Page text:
WTO panel to arbitrate COOL dispute

Ag committee chair says COOL repeal «the surest way» to protect U.S. industries

Posted Jun. 25th, 2015

U.S. Senator Debbie Stabenow, shown here in Michigan in 2011, proposes a voluntary COOL system for beef and pork, while keeping mandatory COOL for lamb and other covered goods. (Stabenow.senate.gov via Flickr)

Considering a repeal for a meat label law ruled offside by world trade regulators, members of the U.S. Senate’s ag committee are also asking aloud if a voluntary label law for beef and pork would do.

At the agriculture committee’s hearings Thursday in Washington, D.C., chairman Pat Roberts told senators trade retaliation from Canada and Mexico for the U.S. government’s country-of-origin labelling (COOL) law “is fast approaching and the responsibility sits squarely on our shoulders to avoid it.”

Products including beef, pork, cherries, ethanol, wine, orange juice, jewelry, mattresses and furniture are “just some of the targets” on Canada’s last for retaliatory tariffs, said Roberts, a Republican representing Kansas.

“Mexico has yet to finalize their list, but we expect it to be just as damaging,” he said. “The U.S. economy cannot tolerate such economic injury.”

Roberts listed off the World Trade Organization’s multiple rulings against COOL, which next goes to an WTO arbitration hearing requested by U.S. officials, ahead of Canada’s and Mexico’s requests to the WTO for authority to retaliate.

The WTO’s dispute settlement bodies have ruled the labeling law violates Washington’s trade obligations by forcing U.S. packers and processors to discriminate against imported meat and livestock on price — or to stop taking imports entirely — rather than eat all the costs of tracking and segregating imported livestock and meat.

“It doesn’t matter if you’re pro-COOL or anti-COOL, you cannot ignore the fact that retaliation is imminent and we must avoid it,” Roberts said, citing letters from Canadian and Mexican officials calling for full repeal of the U.S. COOL law.

Repeal of mandatory COOL, a move already approved by the U.S. House of Representatives earlier this month, “is the surest way to protect the U.S. economy,” he said.

However, the committee’s ranking Democrat, Michigan’s Debbie Stabenow, on Thursday proposed a new COOL system, making country-of-origin labelling “completely voluntary” for beef and pork products sold in the U.S.

Stabenow tabled a “discussion draft” of proposed amendments to the U.S. federal Agricultural Marketing Act, which she “hope(s) can be the basis for a bipartisan solution that can move quickly through the Senate and House.”

Her draft calls for “removal of beef and pork from the mandatory labeling provisions deemed non-compliant by the WTO,” and establishing a voluntary “Product of U.S.” label for beef and pork, “very similar to the voluntary Canadian label.”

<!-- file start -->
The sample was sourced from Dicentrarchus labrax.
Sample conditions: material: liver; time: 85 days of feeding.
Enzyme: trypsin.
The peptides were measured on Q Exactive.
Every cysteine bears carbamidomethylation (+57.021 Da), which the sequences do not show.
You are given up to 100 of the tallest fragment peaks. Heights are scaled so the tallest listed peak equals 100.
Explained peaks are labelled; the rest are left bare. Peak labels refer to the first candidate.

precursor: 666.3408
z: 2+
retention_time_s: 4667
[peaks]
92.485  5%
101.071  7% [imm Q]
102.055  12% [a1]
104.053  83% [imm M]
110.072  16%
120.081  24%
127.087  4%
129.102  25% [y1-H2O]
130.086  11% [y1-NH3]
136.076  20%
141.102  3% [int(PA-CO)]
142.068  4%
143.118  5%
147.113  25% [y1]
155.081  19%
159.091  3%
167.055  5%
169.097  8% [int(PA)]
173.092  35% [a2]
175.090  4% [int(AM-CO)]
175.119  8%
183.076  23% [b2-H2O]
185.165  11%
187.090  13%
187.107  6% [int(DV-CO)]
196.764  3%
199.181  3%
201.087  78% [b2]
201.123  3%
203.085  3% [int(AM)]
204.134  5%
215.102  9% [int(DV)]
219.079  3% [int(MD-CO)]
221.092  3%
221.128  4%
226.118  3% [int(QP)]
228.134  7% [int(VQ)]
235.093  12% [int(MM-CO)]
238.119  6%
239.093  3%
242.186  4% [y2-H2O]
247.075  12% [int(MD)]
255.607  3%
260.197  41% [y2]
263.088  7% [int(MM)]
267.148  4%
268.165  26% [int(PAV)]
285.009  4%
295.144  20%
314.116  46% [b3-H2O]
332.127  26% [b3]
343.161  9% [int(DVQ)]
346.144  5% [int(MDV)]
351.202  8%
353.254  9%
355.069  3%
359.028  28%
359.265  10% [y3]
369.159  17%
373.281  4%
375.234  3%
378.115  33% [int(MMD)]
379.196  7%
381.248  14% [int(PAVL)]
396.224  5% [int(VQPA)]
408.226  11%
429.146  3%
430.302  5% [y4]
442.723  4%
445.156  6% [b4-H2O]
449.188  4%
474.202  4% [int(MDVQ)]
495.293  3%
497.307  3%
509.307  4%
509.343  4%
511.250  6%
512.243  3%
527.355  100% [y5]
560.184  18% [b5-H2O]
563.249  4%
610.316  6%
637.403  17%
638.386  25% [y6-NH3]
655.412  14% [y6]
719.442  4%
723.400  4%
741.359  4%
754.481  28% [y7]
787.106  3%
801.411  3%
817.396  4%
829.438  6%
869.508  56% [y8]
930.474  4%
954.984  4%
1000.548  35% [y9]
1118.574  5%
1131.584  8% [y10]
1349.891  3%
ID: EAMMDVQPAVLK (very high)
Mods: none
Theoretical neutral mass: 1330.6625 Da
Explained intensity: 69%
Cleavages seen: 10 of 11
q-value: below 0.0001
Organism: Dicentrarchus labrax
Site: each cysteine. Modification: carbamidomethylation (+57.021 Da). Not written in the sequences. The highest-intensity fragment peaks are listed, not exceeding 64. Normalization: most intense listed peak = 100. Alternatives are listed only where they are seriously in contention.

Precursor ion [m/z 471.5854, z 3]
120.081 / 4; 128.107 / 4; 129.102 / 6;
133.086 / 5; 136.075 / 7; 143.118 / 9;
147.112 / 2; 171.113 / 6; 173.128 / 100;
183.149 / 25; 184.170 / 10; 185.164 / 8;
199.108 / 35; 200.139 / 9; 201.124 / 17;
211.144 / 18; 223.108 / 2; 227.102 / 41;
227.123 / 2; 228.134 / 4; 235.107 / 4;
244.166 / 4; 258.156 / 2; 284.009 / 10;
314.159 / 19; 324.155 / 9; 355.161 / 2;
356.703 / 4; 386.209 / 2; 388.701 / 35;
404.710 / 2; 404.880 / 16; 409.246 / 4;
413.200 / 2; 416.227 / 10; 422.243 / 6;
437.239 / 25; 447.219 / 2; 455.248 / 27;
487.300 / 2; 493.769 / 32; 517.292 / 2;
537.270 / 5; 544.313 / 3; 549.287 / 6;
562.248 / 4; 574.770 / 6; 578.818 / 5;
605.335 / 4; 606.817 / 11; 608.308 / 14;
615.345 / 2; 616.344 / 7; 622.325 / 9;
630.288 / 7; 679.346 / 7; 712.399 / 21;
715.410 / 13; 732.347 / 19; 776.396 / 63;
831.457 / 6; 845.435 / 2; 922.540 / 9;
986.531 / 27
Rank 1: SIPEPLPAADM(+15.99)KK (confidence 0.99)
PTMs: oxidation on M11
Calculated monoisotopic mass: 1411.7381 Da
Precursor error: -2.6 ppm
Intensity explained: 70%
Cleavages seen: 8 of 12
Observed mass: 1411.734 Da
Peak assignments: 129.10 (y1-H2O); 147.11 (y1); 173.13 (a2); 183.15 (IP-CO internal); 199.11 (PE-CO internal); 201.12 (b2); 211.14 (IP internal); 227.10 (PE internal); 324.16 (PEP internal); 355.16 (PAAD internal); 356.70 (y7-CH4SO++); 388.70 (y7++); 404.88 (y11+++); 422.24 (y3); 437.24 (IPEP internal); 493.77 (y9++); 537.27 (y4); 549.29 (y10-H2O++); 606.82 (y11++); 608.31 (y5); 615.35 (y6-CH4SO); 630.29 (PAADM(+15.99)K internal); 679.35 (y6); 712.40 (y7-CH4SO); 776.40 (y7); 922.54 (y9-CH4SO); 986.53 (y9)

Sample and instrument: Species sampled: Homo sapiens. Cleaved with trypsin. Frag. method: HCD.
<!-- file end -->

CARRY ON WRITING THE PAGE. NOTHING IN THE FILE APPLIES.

Stabenow’s proposal would, however, keep mandatory COOL language in place for other affected products.

Specifically, her draft amendment to the Act calls only for “striking ‘beef, lamb, pork,’ each place it appears and inserting ‘lamb.’”

Stabenow, in her presentation Thursday, also warned that inaction from the Senate on COOL “is not an option… not when the threat of retaliation is hanging over American agriculture and manufacturing.”

COOL supporters and opponents, she said, have been “dug in for a long time on this issue. And that entrenchment has not produced a path forward.”

Roberts, speaking to the committee, had criticism also for the current COOL law.

While Congress, U.S. Department of Agriculture regulators and affected industries “have put in endless effort over the past three decades to make mandatory COOL viable… that objective has not been reached and has cost the U.S. billions of dollars,” he said.

Roberts cited a Kansas State University review of mandatory COOL, which found it has already cost the state’s industries US$500 million. He also cited USDA’s estimate that COOL has so far cost the U.S. beef, pork and chicken sectors about US$1.8 billion.

“Furthermore, there have been no measurable increases in consumer demand to offset the losses inflicted on the livestock and meat sectors,” Roberts said.

Those costs, he said, “are in addition to the strain this policy has put on our relationships with two of our closest trading partners.”

Stabenow, whose home state borders Ontario, added in her presentation that she “know(s) firsthand the vital importance of protecting our North American trade relationships.” — AGCanada.com Network